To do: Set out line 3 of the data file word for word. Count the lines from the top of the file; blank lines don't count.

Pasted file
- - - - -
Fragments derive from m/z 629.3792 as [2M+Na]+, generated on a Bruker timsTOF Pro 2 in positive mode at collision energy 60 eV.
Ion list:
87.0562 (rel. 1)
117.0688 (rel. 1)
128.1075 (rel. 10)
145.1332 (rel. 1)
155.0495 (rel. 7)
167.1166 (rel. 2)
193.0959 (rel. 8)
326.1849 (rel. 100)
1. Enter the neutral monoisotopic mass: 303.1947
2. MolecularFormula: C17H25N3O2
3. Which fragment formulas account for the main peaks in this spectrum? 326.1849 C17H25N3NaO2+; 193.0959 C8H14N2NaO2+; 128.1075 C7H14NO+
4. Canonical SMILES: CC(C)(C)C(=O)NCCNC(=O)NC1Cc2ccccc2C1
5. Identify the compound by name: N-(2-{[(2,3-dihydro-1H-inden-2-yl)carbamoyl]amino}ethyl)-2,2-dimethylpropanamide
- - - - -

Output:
87.0562 (rel. 1)